To get cutoff frequencies and eigenmode field distributions for a waveguide, one uses following equation: $$1/\epsilon ∇ \times 1/\mu ∇ \times E = \omega^2 E$$ With $ \omega^2 $ as eigenvalues. This works fine. But what if I would like to calculate the wave number $k_z$ ? If the waveguide is not changing in $z$ direction, then the E-Field can be described as: $E(x,y,z) = E(x,y)e^{jk_zz}$. Following that, the upper equation becomes: $$1/\epsilon ∇ \times 1/\mu ∇ \times E(x,y)e^{jk_zz} = \omega^2 E(x,y)e^{jk_zz}$$

But I need an eigenvalue equation whre $k_z$ is my eigenvalue. And in this case it is in the exponential, which is not good for me.

  • $\begingroup$ I'm voting to close this question as off-topic because it is a physics/mathematics question and not a computational science one. $\endgroup$
    – nicoguaro
    Commented Aug 31, 2016 at 2:09
  • $\begingroup$ yes please could the admin migrate it to physics stackexchange? $\endgroup$
    – Kosha Misa
    Commented Aug 31, 2016 at 14:46
  • $\begingroup$ I've flagged your question for migration; but to be honest I disagree that it's off-topic here -- it's clearly related to computation, even if not directly, and just because it's on-topic somewhere else doesn't necessarily mean it's off-topic here. But your wishes are of course respected. $\endgroup$ Commented Aug 31, 2016 at 14:49
  • $\begingroup$ I see - my question concerns mathematics and physics. It doesn't even have to be brought into the numerical domain. I was searching for an analytical solution. But on the other hand, without an analytical solution, there can be no computational science :) $\endgroup$
    – Kosha Misa
    Commented Aug 31, 2016 at 14:54
  • 1
    $\begingroup$ @nicoguaro That's ok; I thought it was a reasonable question to ask if someone wanted to do numerical simulation of waveguides (and you gave a good answer), hence I voted to leave open. In the end, the community (or moderators) decide. But I stand by my comment that the scope of this site (as documented in the help center and on meta) is not restricted to purely computing questions (although, for historical reasons, the line tends to be much more closely drawn for pure software questions than for pure math questions). We're such a small site, we should be as inclusive as possible. $\endgroup$ Commented Aug 31, 2016 at 21:15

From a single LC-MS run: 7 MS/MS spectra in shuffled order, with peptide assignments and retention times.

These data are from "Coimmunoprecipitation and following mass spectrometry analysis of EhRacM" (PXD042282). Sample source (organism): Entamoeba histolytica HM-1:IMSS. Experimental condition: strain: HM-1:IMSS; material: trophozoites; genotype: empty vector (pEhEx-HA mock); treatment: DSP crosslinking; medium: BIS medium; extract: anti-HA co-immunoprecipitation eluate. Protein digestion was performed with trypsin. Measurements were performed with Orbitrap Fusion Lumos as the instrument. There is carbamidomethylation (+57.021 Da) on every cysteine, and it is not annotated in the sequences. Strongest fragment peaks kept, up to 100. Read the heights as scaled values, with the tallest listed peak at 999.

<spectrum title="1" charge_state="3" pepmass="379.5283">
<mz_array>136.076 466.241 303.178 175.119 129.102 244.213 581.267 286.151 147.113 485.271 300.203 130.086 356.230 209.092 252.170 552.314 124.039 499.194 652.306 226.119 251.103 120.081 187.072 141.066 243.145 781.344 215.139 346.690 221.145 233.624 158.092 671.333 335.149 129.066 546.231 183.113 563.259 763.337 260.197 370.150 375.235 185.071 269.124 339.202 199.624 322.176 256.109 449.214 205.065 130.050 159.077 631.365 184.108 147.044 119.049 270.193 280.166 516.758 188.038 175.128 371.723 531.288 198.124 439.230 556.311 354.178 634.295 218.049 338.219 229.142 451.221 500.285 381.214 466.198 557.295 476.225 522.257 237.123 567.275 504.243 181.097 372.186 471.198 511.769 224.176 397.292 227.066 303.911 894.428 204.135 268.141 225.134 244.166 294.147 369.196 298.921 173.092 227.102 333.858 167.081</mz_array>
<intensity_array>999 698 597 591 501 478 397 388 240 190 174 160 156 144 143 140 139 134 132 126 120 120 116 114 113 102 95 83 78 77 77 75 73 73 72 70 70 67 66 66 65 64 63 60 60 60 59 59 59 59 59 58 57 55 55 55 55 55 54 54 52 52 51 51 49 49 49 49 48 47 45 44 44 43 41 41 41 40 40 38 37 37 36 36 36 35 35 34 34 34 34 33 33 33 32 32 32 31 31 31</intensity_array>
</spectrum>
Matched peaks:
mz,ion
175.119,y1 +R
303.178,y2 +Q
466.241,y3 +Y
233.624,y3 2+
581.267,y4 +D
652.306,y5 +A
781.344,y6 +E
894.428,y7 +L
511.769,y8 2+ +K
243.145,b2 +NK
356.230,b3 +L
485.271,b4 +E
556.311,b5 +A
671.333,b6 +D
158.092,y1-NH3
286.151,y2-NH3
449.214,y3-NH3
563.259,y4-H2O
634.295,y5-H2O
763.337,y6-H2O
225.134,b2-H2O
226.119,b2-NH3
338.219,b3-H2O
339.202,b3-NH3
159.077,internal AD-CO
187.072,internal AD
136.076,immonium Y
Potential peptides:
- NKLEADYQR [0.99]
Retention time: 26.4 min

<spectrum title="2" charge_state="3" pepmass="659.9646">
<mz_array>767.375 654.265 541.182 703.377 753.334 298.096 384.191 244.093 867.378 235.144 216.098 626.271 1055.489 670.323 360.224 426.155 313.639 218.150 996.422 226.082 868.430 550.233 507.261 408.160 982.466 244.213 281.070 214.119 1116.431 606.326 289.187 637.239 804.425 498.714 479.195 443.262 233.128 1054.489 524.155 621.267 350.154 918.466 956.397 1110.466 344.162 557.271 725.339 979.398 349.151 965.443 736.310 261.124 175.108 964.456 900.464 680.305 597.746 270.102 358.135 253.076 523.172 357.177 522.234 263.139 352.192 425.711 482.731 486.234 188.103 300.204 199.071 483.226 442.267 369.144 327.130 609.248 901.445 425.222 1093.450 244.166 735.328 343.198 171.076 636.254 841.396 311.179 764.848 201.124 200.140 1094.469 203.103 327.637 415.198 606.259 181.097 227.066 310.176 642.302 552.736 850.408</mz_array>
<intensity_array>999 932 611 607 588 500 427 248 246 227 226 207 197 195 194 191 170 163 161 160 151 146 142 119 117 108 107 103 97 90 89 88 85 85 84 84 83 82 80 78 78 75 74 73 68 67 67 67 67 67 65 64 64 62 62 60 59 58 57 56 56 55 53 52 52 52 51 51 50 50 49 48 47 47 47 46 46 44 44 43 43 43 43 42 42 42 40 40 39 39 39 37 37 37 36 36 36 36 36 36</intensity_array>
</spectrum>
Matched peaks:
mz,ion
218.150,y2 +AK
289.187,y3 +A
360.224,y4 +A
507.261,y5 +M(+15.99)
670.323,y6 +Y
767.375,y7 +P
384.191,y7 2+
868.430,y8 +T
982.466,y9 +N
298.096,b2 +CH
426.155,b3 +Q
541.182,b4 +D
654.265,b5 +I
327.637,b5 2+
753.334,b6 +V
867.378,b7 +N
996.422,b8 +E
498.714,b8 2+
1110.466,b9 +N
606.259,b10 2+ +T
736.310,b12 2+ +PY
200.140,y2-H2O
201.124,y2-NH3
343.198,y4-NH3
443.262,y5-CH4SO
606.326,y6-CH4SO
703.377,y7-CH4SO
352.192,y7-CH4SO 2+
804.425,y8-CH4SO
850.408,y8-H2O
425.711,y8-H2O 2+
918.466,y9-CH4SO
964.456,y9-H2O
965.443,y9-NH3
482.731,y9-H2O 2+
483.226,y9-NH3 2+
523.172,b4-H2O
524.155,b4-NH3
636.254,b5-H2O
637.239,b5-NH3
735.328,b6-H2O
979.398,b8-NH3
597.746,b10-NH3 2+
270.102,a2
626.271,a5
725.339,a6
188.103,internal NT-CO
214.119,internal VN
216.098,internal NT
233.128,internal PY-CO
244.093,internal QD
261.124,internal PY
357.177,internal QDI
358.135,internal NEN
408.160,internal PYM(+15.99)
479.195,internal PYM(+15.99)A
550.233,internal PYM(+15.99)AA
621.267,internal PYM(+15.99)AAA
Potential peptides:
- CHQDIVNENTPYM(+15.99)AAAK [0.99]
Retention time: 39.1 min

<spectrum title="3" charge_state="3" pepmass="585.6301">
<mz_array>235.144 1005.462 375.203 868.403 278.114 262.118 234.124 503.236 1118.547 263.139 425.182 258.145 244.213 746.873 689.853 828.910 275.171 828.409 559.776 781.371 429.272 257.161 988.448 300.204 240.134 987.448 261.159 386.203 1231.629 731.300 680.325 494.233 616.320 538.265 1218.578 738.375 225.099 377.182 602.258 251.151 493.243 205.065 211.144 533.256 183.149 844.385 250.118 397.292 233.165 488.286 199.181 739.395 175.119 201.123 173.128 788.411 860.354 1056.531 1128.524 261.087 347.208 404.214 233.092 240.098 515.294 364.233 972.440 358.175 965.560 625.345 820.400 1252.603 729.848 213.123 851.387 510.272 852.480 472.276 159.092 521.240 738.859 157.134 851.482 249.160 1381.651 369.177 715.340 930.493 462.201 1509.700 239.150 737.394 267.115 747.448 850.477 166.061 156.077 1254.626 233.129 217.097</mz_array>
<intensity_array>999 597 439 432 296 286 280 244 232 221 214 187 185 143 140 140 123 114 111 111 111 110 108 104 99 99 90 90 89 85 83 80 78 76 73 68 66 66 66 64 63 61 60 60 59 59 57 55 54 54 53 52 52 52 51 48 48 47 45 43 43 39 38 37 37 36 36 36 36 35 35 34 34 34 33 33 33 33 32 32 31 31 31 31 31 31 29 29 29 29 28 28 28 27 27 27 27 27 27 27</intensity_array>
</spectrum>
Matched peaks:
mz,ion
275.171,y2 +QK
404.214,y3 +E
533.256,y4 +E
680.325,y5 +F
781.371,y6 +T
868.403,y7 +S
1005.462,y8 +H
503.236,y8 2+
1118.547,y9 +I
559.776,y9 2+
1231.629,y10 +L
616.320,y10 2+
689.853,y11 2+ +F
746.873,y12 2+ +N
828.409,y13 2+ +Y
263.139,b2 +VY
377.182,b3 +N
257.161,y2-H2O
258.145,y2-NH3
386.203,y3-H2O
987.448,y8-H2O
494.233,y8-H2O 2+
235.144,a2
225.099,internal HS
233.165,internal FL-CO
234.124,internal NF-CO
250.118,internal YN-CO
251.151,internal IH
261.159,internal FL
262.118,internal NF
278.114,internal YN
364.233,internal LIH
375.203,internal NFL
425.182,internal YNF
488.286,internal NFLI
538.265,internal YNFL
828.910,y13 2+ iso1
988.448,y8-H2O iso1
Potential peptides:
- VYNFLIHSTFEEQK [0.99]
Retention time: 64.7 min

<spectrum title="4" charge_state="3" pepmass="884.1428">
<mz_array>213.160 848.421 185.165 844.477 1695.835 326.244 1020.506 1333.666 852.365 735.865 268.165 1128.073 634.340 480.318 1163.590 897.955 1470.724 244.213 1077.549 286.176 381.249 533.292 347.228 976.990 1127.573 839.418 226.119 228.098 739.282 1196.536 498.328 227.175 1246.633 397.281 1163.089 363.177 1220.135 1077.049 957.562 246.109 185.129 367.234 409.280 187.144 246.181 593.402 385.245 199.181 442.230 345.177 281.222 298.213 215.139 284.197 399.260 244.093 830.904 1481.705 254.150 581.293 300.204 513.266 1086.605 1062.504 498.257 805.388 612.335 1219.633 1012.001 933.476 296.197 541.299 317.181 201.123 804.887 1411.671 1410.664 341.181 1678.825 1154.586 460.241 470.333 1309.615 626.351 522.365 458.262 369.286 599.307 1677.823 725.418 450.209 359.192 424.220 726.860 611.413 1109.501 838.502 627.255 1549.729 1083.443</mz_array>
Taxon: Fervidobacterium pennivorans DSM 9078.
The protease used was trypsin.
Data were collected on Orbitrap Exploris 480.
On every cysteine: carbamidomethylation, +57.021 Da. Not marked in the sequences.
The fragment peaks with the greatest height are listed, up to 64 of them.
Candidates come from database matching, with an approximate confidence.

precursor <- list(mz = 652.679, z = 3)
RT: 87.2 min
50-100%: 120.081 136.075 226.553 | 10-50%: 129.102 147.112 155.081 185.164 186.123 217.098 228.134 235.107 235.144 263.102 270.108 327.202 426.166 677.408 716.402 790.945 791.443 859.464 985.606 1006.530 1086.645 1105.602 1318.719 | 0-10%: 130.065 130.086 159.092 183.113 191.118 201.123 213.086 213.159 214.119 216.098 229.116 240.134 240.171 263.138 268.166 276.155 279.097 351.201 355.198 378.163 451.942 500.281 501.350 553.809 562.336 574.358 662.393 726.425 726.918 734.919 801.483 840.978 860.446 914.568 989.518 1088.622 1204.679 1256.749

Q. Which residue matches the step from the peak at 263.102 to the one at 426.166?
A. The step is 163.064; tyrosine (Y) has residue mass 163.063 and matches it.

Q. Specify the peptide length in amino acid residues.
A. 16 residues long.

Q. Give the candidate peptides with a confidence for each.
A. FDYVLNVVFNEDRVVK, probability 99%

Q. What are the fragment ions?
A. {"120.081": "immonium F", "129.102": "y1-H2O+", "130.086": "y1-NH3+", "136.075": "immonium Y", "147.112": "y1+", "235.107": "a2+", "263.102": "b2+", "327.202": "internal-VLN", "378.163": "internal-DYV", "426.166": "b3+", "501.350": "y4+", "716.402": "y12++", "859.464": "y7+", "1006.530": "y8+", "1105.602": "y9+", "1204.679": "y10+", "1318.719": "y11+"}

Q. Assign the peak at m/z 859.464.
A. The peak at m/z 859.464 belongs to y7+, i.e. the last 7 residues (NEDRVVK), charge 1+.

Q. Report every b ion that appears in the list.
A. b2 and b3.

1 Answer 1


Assuming that you have scalar permitivity and permeability, you can relate your wavenumber with your angular frequency by $$\omega = kc$$ where $c = 1/\sqrt{\epsilon_0 \mu_0}$ is the speed of the wave in vacuum. Then your equation would read $$1/\epsilon_r\nabla \times 1/\mu_r\nabla \times E_n(x,y) = \alpha_n^2 E_n(x,y)$$ where $\epsilon_r$ and $\mu_r$ are the relative permitivity and permeability, and the wavenumber for your propagating wave is given by $$k_n^2 = k^2 - \alpha_n^2 \, .$$ Then, when $k^2 > \alpha^2$ you have propagating waves. And you need to find the eigenvalues for the transverse section.

  • $\begingroup$ great, thanks! So correcting my earlier comment: I compute the eigenvalue equation $Ae(x,y)=α^2 e(x,y)$. My eigenvalues are $α^2$ and my $k_n=\sqrt{ω^2/c^2−α^2}$, where $ c^2 = 1/(μ_0 ϵ_0) $. Right? $\endgroup$
    – Kosha Misa
    Commented Aug 31, 2016 at 14:32
  • $\begingroup$ Yes. I suggest that you erase your old comments. And if you find that my answer solve your question you can pick it as answer. One more thing, as I mentioned before this question is probably better suited for Physic StackExchange, so you can ask for migration. $\endgroup$
    – nicoguaro
    Commented Aug 31, 2016 at 14:34
  • $\begingroup$ I have reviewed your answer and it seems to me, that there is a problem. The $rot$ operator is not defined in $2d$. And here we have a $2d$ E-Field vector. in that case the $E(x,y)$ must be something like $E(x,y,z), z=?$. The $\delta E_z/\delta_z$ derivative should be $jk_z$ which again is part of the searched eigenvalue. Do you understand my point? $\endgroup$
    – Kosha Misa
    Commented Aug 31, 2016 at 16:46
  • $\begingroup$ That the function depends on two variables does not mean that it lies in $R^2$. Indeed, if you want your field to propagate in the $z$ direction then it should not have any component in that direction, since the waves are transversal waves. $\endgroup$
    – nicoguaro
    Commented Aug 31, 2016 at 18:13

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